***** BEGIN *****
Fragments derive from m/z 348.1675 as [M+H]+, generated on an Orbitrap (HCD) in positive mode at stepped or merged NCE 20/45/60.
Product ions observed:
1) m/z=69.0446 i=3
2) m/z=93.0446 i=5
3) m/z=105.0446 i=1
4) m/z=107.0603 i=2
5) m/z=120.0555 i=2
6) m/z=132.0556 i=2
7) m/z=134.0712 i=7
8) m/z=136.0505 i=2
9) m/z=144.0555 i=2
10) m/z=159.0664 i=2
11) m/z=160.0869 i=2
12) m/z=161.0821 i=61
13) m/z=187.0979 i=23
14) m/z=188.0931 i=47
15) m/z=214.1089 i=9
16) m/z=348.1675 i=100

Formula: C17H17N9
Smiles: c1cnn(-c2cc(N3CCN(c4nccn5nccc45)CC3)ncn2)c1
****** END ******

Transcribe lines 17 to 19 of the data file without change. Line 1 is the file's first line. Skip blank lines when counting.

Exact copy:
15) m/z=214.1089 i=9
16) m/z=348.1675 i=100

Formula: C17H17N9